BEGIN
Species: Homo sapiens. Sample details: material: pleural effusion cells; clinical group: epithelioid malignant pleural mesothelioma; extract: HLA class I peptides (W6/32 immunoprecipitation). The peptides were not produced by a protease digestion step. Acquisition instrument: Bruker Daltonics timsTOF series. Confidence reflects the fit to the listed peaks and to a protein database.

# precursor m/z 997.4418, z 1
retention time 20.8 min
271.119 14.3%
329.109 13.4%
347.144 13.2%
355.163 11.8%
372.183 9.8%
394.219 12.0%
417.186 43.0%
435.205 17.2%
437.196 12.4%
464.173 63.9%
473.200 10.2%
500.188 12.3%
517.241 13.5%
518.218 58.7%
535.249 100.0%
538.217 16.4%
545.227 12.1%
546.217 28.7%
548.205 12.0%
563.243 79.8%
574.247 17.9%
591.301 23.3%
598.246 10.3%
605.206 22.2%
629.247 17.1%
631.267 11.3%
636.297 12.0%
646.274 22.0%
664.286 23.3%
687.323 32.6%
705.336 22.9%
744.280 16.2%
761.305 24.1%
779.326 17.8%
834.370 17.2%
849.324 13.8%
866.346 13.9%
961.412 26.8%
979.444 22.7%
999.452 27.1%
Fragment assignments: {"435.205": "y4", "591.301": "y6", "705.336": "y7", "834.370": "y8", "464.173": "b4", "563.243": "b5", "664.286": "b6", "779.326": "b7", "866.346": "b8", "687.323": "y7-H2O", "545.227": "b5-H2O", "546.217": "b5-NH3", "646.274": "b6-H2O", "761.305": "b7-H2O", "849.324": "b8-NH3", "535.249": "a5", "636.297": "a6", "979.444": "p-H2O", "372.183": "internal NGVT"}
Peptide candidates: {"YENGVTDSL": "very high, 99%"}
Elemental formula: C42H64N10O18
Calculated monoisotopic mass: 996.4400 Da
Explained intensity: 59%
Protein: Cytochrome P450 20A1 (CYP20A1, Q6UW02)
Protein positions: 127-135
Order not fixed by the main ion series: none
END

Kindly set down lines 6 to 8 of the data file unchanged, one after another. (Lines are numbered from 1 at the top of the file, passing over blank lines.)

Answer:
347.144 13.2%
355.163 11.8%
372.183 9.8%